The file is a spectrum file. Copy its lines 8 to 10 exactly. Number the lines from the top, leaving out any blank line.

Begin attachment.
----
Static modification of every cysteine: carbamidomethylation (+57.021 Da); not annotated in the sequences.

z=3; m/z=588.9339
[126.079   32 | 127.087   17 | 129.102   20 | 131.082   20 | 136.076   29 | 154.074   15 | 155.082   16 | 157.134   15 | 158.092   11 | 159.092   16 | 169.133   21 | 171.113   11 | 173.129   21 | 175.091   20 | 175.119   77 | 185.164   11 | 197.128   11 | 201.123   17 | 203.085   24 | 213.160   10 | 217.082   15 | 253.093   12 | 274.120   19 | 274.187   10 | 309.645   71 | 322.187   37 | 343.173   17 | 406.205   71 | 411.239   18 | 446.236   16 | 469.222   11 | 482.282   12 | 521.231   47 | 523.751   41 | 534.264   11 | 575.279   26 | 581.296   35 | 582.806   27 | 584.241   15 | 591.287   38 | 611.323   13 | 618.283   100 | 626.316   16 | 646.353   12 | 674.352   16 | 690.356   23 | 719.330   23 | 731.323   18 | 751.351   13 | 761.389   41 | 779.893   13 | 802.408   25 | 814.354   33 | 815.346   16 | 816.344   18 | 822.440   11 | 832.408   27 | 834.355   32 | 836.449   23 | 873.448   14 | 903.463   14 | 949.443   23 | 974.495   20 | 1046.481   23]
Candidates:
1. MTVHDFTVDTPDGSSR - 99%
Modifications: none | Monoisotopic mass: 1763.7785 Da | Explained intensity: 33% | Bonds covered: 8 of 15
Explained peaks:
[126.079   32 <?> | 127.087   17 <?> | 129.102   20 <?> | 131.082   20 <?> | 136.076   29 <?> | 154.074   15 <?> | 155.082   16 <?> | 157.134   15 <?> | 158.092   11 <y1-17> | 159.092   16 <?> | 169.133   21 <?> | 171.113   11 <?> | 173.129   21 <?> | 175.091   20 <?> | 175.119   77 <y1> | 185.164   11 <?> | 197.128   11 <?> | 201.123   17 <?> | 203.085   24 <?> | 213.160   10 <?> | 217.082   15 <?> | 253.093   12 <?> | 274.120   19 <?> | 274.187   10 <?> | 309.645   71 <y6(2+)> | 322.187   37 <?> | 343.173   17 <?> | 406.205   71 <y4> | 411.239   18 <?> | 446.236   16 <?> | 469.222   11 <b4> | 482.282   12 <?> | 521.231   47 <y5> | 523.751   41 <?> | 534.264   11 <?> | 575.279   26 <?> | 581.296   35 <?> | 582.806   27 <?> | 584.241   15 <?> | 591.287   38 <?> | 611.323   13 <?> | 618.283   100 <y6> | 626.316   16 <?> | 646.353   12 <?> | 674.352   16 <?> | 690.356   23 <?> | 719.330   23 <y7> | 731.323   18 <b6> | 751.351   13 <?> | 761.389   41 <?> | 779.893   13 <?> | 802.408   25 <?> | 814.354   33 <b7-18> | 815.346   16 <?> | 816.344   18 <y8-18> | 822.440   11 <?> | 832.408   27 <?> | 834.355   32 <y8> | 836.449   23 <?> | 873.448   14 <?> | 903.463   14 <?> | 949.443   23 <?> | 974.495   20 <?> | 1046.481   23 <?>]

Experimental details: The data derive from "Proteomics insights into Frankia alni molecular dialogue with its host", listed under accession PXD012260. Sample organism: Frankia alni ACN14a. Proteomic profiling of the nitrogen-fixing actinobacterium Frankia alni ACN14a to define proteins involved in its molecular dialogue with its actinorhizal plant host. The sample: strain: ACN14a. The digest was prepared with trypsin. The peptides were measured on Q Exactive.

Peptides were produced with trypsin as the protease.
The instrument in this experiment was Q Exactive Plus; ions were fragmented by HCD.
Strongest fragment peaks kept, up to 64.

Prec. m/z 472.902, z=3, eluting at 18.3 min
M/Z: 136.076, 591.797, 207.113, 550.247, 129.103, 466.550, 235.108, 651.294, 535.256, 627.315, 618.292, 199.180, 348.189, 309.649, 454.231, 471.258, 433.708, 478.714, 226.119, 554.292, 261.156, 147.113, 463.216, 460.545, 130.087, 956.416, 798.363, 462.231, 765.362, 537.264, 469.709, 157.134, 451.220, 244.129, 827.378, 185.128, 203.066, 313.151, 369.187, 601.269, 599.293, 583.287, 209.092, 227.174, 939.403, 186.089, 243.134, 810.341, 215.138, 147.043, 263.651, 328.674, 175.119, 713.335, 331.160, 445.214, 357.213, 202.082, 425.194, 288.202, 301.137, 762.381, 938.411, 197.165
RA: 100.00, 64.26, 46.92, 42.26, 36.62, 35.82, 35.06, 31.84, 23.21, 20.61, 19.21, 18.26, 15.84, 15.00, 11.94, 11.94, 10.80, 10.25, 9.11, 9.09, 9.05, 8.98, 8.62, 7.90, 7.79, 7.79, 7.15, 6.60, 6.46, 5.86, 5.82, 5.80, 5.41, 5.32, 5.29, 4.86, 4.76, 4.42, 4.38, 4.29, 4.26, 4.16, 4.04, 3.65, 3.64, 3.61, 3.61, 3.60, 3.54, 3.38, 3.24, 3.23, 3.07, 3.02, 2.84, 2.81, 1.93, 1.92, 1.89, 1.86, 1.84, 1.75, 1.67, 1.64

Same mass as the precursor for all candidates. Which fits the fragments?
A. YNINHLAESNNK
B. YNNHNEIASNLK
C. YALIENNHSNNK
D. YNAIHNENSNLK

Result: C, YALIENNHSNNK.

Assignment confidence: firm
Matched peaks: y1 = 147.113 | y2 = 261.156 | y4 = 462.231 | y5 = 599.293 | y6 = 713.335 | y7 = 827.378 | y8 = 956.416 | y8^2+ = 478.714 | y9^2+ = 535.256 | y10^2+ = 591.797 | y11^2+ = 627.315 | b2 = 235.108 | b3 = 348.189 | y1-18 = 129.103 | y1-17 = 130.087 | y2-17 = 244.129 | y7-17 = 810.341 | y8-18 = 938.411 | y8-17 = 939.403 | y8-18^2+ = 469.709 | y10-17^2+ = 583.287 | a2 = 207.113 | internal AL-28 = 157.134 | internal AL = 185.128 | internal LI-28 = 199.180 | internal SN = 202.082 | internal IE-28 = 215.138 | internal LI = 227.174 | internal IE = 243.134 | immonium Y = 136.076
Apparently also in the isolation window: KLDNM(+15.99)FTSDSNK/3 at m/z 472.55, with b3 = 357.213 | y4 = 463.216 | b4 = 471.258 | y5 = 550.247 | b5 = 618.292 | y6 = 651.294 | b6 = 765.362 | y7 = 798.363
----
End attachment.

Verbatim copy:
[126.079   32 <?> | 127.087   17 <?> | 129.102   20 <?> | 131.082   20 <?> | 136.076   29 <?> | 154.074   15 <?> | 155.082   16 <?> | 157.134   15 <?> | 158.092   11 <y1-17> | 159.092   16 <?> | 169.133   21 <?> | 171.113   11 <?> | 173.129   21 <?> | 175.091   20 <?> | 175.119   77 <y1> | 185.164   11 <?> | 197.128   11 <?> | 201.123   17 <?> | 203.085   24 <?> | 213.160   10 <?> | 217.082   15 <?> | 253.093   12 <?> | 274.120   19 <?> | 274.187   10 <?> | 309.645   71 <y6(2+)> | 322.187   37 <?> | 343.173   17 <?> | 406.205   71 <y4> | 411.239   18 <?> | 446.236   16 <?> | 469.222   11 <b4> | 482.282   12 <?> | 521.231   47 <y5> | 523.751   41 <?> | 534.264   11 <?> | 575.279   26 <?> | 581.296   35 <?> | 582.806   27 <?> | 584.241   15 <?> | 591.287   38 <?> | 611.323   13 <?> | 618.283   100 <y6> | 626.316   16 <?> | 646.353   12 <?> | 674.352   16 <?> | 690.356   23 <?> | 719.330   23 <y7> | 731.323   18 <b6> | 751.351   13 <?> | 761.389   41 <?> | 779.893   13 <?> | 802.408   25 <?> | 814.354   33 <b7-18> | 815.346   16 <?> | 816.344   18 <y8-18> | 822.440   11 <?> | 832.408   27 <?> | 834.355   32 <y8> | 836.449   23 <?> | 873.448   14 <?> | 903.463   14 <?> | 949.443   23 <?> | 974.495   20 <?> | 1046.481   23 <?>]

Experimental details: The data derive from "Proteomics insights into Frankia alni molecular dialogue with its host", listed under accession PXD012260. Sample organism: Frankia alni ACN14a. Proteomic profiling of the nitrogen-fixing actinobacterium Frankia alni ACN14a to define proteins involved in its molecular dialogue with its actinorhizal plant host. The sample: strain: ACN14a. The digest was prepared with trypsin. The peptides were measured on Q Exactive.

Peptides were produced with trypsin as the protease.